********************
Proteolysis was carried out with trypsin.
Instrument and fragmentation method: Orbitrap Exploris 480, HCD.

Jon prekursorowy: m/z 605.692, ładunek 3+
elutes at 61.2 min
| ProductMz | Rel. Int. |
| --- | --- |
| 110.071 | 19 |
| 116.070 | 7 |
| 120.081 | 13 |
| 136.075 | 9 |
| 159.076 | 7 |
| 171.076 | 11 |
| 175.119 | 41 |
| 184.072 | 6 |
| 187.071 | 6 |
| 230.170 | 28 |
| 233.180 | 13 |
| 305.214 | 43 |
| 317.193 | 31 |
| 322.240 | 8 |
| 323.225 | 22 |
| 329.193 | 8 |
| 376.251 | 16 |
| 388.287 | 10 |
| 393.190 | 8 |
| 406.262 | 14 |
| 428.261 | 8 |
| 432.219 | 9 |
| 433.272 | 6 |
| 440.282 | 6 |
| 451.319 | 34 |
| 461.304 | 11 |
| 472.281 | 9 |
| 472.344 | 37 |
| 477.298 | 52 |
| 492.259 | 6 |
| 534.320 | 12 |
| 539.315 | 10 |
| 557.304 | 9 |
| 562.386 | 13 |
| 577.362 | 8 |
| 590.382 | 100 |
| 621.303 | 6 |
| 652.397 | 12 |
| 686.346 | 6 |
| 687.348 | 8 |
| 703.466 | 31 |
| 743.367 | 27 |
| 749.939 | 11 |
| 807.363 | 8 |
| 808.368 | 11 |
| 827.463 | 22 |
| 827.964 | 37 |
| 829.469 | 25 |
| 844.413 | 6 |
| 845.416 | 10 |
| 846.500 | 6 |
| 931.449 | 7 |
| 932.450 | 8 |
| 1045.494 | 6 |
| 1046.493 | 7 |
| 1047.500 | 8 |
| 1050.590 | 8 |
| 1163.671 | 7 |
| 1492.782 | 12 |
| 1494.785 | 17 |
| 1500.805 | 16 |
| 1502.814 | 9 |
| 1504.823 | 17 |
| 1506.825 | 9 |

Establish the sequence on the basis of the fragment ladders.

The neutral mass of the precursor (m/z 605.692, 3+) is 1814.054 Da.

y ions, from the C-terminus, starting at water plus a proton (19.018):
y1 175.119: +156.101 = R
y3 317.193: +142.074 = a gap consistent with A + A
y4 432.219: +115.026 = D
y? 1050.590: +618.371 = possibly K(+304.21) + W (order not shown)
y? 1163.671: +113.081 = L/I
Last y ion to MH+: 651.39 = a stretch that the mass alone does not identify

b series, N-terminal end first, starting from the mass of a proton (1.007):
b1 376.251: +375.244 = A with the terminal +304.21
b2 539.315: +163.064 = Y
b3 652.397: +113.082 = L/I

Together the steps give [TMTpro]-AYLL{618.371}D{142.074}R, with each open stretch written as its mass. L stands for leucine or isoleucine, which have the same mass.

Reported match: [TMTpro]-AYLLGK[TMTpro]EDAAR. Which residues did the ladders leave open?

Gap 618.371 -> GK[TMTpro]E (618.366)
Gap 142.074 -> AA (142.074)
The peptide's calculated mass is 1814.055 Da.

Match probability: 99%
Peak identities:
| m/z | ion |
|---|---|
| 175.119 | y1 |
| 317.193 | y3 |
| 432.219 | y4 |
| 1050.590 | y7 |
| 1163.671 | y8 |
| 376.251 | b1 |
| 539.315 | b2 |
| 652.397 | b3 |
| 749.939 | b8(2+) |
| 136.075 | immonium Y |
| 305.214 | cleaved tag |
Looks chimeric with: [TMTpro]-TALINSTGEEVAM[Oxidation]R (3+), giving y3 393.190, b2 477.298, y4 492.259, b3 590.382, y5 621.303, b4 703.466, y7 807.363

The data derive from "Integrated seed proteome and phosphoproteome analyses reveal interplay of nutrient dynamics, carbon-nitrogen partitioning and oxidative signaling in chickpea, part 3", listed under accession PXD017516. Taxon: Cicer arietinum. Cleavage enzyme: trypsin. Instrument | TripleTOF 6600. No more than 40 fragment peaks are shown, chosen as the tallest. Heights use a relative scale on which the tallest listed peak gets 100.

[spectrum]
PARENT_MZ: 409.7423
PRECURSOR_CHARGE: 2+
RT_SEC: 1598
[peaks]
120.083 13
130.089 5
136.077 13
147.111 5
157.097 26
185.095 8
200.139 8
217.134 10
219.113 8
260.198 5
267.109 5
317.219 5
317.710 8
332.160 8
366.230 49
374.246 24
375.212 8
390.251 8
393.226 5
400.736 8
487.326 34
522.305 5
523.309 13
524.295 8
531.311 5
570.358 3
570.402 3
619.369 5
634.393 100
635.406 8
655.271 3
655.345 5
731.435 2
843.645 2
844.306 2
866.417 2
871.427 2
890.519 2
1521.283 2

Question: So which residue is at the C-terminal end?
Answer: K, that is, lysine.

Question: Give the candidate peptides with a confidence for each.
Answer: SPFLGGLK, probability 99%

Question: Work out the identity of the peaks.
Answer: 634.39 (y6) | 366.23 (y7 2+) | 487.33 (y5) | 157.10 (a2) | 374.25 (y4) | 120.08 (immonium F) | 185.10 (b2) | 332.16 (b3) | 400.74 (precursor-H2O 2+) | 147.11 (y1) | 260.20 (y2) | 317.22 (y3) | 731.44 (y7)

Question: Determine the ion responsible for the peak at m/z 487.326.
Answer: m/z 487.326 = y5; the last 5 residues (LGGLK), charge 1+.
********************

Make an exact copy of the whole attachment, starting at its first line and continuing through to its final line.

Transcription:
Proteolysis was carried out with trypsin.
Instrument and fragmentation method: Orbitrap Exploris 480, HCD.

Jon prekursorowy: m/z 605.692, ładunek 3+
elutes at 61.2 min
| ProductMz | Rel. Int. |
| --- | --- |
| 110.071 | 19 |
| 116.070 | 7 |
| 120.081 | 13 |
| 136.075 | 9 |
| 159.076 | 7 |
| 171.076 | 11 |
| 175.119 | 41 |
| 184.072 | 6 |
| 187.071 | 6 |
| 230.170 | 28 |
| 233.180 | 13 |
| 305.214 | 43 |
| 317.193 | 31 |
| 322.240 | 8 |
| 323.225 | 22 |
| 329.193 | 8 |
| 376.251 | 16 |
| 388.287 | 10 |
| 393.190 | 8 |
| 406.262 | 14 |
| 428.261 | 8 |
| 432.219 | 9 |
| 433.272 | 6 |
| 440.282 | 6 |
| 451.319 | 34 |
| 461.304 | 11 |
| 472.281 | 9 |
| 472.344 | 37 |
| 477.298 | 52 |
| 492.259 | 6 |
| 534.320 | 12 |
| 539.315 | 10 |
| 557.304 | 9 |
| 562.386 | 13 |
| 577.362 | 8 |
| 590.382 | 100 |
| 621.303 | 6 |
| 652.397 | 12 |
| 686.346 | 6 |
| 687.348 | 8 |
| 703.466 | 31 |
| 743.367 | 27 |
| 749.939 | 11 |
| 807.363 | 8 |
| 808.368 | 11 |
| 827.463 | 22 |
| 827.964 | 37 |
| 829.469 | 25 |
| 844.413 | 6 |
| 845.416 | 10 |
| 846.500 | 6 |
| 931.449 | 7 |
| 932.450 | 8 |
| 1045.494 | 6 |
| 1046.493 | 7 |
| 1047.500 | 8 |
| 1050.590 | 8 |
| 1163.671 | 7 |
| 1492.782 | 12 |
| 1494.785 | 17 |
| 1500.805 | 16 |
| 1502.814 | 9 |
| 1504.823 | 17 |
| 1506.825 | 9 |

Establish the sequence on the basis of the fragment ladders.

The neutral mass of the precursor (m/z 605.692, 3+) is 1814.054 Da.

y ions, from the C-terminus, starting at water plus a proton (19.018):
y1 175.119: +156.101 = R
y3 317.193: +142.074 = a gap consistent with A + A
y4 432.219: +115.026 = D
y? 1050.590: +618.371 = possibly K(+304.21) + W (order not shown)
y? 1163.671: +113.081 = L/I
Last y ion to MH+: 651.39 = a stretch that the mass alone does not identify

b series, N-terminal end first, starting from the mass of a proton (1.007):
b1 376.251: +375.244 = A with the terminal +304.21
b2 539.315: +163.064 = Y
b3 652.397: +113.082 = L/I

Together the steps give [TMTpro]-AYLL{618.371}D{142.074}R, with each open stretch written as its mass. L stands for leucine or isoleucine, which have the same mass.

Reported match: [TMTpro]-AYLLGK[TMTpro]EDAAR. Which residues did the ladders leave open?

Gap 618.371 -> GK[TMTpro]E (618.366)
Gap 142.074 -> AA (142.074)
The peptide's calculated mass is 1814.055 Da.

Match probability: 99%
Peak identities:
| m/z | ion |
|---|---|
| 175.119 | y1 |
| 317.193 | y3 |
| 432.219 | y4 |
| 1050.590 | y7 |
| 1163.671 | y8 |
| 376.251 | b1 |
| 539.315 | b2 |
| 652.397 | b3 |
| 749.939 | b8(2+) |
| 136.075 | immonium Y |
| 305.214 | cleaved tag |
Looks chimeric with: [TMTpro]-TALINSTGEEVAM[Oxidation]R (3+), giving y3 393.190, b2 477.298, y4 492.259, b3 590.382, y5 621.303, b4 703.466, y7 807.363

The data derive from "Integrated seed proteome and phosphoproteome analyses reveal interplay of nutrient dynamics, carbon-nitrogen partitioning and oxidative signaling in chickpea, part 3", listed under accession PXD017516. Taxon: Cicer arietinum. Cleavage enzyme: trypsin. Instrument | TripleTOF 6600. No more than 40 fragment peaks are shown, chosen as the tallest. Heights use a relative scale on which the tallest listed peak gets 100.

[spectrum]
PARENT_MZ: 409.7423
PRECURSOR_CHARGE: 2+
RT_SEC: 1598
[peaks]
120.083 13
130.089 5
136.077 13
147.111 5
157.097 26
185.095 8
200.139 8
217.134 10
219.113 8
260.198 5
267.109 5
317.219 5
317.710 8
332.160 8
366.230 49
374.246 24
375.212 8
390.251 8
393.226 5
400.736 8
487.326 34
522.305 5
523.309 13
524.295 8
531.311 5
570.358 3
570.402 3
619.369 5
634.393 100
635.406 8
655.271 3
655.345 5
731.435 2
843.645 2
844.306 2
866.417 2
871.427 2
890.519 2
1521.283 2

Question: So which residue is at the C-terminal end?
Answer: K, that is, lysine.

Question: Give the candidate peptides with a confidence for each.
Answer: SPFLGGLK, probability 99%

Question: Work out the identity of the peaks.
Answer: 634.39 (y6) | 366.23 (y7 2+) | 487.33 (y5) | 157.10 (a2) | 374.25 (y4) | 120.08 (immonium F) | 185.10 (b2) | 332.16 (b3) | 400.74 (precursor-H2O 2+) | 147.11 (y1) | 260.20 (y2) | 317.22 (y3) | 731.44 (y7)

Question: Determine the ion responsible for the peak at m/z 487.326.
Answer: m/z 487.326 = y5; the last 5 residues (LGGLK), charge 1+.